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Mar 16, 2020

Entering Vietnam Before The Borders Closed

I went through the most intense immigration experience of my life. Though I'm free from COVID, I’m asked to undergo “self-monitoring” for the next 14 days.

Entering Vietnam Before The Borders Closed

Entering Vietnam Before The Borders Closed

Stephen Turban lives in Ho Chi Minh City and works for Fulbright University Vietnam. Sign up to follow his writings here.

Disclaimer: This is a personal experience from an American based in Ho Chi Minh city who just flew back from the U.S. and went through a COVID-19 testing procedure for immigrants. The article does not reflect any of Vietcetera’s viewpoints regarding the topic.

Earlier today, I went through the most intense immigration experience of my life. Over the course of five hours entering Vietnamese immigration, I was assembled into a quarantine zone of hundreds of people coming from the US, moved from the airport to a COVID testing clinic, tested, and then sent back to my home to self-quarantine until I receive the results (I am still waiting). Even with negative results, I’m asked to undergo “self-monitoring” for the next 14 days. 

Below, I describe step-by-step what happened to me. Looking back, the Vietnamese government did a better job than I expected given the last minute announcements with this testing and immigration. However, there were several ways the process could have been more smoothly communicated, especially to English-speaking foreigners. Here, I share some tips for travelers who have trips coming up to Vietnam.

UPDATE 9.30am March 18th Vietnam local time: To staunch the spread of COVID-19, for 30 days from March 18, 2020, Vietnam will not be issuing visas to any foreign nationals. Travelers from countries with visa exemptions will only be allowed to enter if they can show medical papers certifying they are free of the virus. All incoming travelers from the United States, European and ASEAN nations must undergo medical checks and 14-day quarantine upon arrival in Vietnam. 

Friday, March 13, 2020: Finding out that the borders of Vietnam were closing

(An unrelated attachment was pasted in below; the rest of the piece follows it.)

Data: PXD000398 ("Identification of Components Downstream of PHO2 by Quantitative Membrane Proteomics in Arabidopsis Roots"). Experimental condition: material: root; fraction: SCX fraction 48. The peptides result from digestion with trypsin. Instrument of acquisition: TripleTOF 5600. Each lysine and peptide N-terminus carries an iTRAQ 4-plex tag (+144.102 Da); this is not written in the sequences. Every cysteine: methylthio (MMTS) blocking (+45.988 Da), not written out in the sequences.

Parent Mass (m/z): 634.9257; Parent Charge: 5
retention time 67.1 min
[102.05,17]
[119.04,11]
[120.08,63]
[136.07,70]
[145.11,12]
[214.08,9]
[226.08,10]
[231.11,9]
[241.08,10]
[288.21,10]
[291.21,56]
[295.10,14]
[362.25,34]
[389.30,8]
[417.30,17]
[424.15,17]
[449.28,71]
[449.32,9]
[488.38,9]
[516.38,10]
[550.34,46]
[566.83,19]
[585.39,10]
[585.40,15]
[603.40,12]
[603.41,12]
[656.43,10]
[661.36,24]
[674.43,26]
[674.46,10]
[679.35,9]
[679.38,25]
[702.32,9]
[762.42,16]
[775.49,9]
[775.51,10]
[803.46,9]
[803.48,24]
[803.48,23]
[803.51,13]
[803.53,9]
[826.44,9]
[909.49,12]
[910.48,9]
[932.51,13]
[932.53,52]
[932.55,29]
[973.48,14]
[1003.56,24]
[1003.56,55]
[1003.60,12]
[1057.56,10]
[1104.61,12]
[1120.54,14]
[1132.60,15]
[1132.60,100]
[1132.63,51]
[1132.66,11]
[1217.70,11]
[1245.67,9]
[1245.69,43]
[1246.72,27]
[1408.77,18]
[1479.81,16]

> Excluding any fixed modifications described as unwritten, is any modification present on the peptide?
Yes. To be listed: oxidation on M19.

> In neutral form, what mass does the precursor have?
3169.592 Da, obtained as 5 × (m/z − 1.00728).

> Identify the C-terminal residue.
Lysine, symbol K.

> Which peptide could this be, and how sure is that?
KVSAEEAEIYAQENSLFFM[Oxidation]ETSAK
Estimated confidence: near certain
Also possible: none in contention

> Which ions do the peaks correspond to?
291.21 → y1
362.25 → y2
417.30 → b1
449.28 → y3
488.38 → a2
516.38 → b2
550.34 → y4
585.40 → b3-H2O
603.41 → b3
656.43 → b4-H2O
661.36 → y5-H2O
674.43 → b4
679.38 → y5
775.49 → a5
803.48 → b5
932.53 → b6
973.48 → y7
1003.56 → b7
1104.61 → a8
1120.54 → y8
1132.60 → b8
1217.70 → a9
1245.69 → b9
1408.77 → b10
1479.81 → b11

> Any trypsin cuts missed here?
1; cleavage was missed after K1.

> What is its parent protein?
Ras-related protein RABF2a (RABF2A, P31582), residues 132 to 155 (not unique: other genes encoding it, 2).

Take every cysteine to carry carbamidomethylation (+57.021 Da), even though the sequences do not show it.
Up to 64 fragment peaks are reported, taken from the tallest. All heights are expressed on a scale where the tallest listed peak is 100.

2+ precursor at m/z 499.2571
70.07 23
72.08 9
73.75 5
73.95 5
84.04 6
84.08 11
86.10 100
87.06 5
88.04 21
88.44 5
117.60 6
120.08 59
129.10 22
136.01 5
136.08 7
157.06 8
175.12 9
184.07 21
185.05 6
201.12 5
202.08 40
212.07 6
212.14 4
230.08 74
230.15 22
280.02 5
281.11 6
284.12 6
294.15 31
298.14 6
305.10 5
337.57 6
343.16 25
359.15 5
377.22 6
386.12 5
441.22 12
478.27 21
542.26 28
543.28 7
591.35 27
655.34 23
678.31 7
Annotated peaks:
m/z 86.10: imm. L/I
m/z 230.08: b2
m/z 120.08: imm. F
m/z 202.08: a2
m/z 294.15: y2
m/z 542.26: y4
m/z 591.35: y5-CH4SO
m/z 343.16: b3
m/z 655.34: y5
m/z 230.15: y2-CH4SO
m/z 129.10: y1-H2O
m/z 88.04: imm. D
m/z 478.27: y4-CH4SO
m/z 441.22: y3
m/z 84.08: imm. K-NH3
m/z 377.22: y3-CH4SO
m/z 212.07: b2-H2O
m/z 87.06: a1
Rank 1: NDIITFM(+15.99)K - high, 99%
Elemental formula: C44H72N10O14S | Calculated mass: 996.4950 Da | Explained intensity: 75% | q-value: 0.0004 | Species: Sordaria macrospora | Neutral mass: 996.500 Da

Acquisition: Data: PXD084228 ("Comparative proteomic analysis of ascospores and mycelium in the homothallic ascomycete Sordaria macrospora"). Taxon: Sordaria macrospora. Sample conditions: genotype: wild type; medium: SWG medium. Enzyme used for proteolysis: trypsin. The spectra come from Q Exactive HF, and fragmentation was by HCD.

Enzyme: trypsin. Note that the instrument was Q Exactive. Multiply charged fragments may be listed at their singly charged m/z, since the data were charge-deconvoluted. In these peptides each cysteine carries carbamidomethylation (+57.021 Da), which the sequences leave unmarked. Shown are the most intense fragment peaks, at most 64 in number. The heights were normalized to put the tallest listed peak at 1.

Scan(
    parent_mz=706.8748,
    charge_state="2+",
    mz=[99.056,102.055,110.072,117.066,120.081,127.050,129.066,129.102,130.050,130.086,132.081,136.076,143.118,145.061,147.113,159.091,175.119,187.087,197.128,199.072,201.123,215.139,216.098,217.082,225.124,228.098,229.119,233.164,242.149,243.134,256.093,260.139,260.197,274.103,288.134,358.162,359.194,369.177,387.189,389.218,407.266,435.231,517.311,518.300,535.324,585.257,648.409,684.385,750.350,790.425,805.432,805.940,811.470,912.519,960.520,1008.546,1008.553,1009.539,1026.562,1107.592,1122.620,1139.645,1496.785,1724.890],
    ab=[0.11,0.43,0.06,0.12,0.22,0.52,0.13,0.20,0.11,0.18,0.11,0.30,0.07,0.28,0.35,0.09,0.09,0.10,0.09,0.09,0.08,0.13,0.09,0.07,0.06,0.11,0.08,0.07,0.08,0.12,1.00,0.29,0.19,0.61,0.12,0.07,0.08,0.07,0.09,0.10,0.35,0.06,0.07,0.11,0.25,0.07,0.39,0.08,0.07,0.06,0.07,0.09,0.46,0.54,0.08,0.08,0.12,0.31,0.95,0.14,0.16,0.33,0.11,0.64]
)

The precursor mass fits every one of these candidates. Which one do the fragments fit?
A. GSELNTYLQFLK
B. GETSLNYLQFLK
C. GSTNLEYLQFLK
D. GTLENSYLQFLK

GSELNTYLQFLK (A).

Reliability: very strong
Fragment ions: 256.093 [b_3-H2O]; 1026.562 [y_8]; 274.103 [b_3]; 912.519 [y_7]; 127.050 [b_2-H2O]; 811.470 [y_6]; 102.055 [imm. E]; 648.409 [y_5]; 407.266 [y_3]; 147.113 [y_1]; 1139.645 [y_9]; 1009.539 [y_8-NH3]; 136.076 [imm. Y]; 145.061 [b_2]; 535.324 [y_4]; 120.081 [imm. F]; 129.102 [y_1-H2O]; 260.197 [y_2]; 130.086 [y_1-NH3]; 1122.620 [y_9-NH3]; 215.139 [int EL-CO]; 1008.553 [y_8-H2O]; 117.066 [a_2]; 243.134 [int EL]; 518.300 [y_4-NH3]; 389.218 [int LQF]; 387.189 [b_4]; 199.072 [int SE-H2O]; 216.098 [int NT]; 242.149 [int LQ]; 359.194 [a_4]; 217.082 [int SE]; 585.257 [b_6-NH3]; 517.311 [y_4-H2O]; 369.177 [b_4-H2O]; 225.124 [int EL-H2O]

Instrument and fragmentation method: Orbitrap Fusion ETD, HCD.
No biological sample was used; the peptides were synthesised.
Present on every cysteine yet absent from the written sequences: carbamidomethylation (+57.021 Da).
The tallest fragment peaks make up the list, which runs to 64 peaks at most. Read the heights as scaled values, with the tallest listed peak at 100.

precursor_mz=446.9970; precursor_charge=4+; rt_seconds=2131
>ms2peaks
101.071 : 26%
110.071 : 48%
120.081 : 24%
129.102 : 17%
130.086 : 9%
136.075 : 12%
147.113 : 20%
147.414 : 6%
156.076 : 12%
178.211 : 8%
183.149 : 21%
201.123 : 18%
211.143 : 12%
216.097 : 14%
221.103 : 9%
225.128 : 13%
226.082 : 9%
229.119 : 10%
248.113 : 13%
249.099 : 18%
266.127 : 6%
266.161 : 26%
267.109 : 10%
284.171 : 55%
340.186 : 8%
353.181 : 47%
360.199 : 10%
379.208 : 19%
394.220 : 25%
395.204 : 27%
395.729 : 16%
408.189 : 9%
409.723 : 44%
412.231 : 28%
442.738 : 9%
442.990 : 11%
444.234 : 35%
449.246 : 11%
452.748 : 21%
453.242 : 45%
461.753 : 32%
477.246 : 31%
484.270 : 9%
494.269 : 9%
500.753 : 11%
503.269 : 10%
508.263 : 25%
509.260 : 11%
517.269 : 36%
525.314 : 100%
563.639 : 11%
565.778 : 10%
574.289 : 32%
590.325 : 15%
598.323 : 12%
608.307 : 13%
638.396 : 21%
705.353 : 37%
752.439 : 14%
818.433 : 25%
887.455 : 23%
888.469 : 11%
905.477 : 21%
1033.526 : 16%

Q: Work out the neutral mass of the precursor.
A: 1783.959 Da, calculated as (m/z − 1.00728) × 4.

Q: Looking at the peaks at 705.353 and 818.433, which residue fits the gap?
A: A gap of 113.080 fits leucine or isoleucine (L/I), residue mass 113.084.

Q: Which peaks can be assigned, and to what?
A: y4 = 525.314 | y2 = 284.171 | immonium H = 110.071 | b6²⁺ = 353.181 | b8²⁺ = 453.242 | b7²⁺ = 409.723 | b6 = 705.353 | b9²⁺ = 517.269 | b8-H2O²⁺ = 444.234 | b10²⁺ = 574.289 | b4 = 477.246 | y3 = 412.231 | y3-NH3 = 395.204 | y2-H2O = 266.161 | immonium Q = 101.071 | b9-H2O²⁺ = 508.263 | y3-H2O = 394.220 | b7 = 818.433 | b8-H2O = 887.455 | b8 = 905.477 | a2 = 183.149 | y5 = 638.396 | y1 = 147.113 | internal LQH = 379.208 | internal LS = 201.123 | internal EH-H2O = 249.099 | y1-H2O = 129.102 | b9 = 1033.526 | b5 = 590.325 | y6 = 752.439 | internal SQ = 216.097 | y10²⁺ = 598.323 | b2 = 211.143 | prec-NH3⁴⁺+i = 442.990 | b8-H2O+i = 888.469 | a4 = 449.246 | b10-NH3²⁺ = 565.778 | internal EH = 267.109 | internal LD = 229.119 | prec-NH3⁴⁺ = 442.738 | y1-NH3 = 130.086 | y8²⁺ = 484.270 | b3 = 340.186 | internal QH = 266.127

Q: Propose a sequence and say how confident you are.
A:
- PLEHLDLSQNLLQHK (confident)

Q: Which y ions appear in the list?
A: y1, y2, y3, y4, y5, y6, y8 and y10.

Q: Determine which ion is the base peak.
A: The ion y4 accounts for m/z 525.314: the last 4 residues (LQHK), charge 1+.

This past Friday, I was in San Francisco for a few meetings and PhD visits. I was talking with a friend in the Mission when I received a concerned message from my friend, Trang with a screenshot of the Vietnamese government announcing that they would deny issuing visas for all nationalities from March 15 to April 15, 2020.

The press release described “visas.” However, I wondered if it also would affect foreigners who lived full-time and worked in Vietnam with a work permit, as I do. So, I called up the hotline number and spoke directly with one of the staff. 

As they described to me then, “By 10:00 AM, Monday, March 16, the borders will close to anyone who is not a Vietnam citizen.” Though I wasn’t 100% sure if this was accurate, I thought the risk was too high. My work was in Vietnam. I didn’t want to get shut out of the country for a month, and likely many months. I needed to fly back.

Friday – Sunday, March 13-15: Flying to Ho Chi Minh City through Taiwan 

At the cafe, I booked the next flight back to Ho Chi Minh City, which was 1:00 AM that night, March 14. It was scheduled to arrive at 10:00 AM in the morning on March 15 with a transfer in Taipei. 

When I arrived at the airport, the airport staff did not mention any of the travel restrictions – making me think that they had yet to be notified of the updates. The travel itself was uneventful, except for the 80% of seats that lay empty. 

Sunday, March 15: Arriving at Tan Son Nhat Airport & queuing through immigration

I arrived at Tan Son Nhat airport at the expected 10:00 AM time. Immediately, when I entered the area for immigration, I sensed this would be a struggle. There was a long, bunched crowd coming out of what usually constitutes the entrance. There were at least 150 people in the crowd trying to get through the first part of what appears to be a multi-step journey to go through immigration and the health check.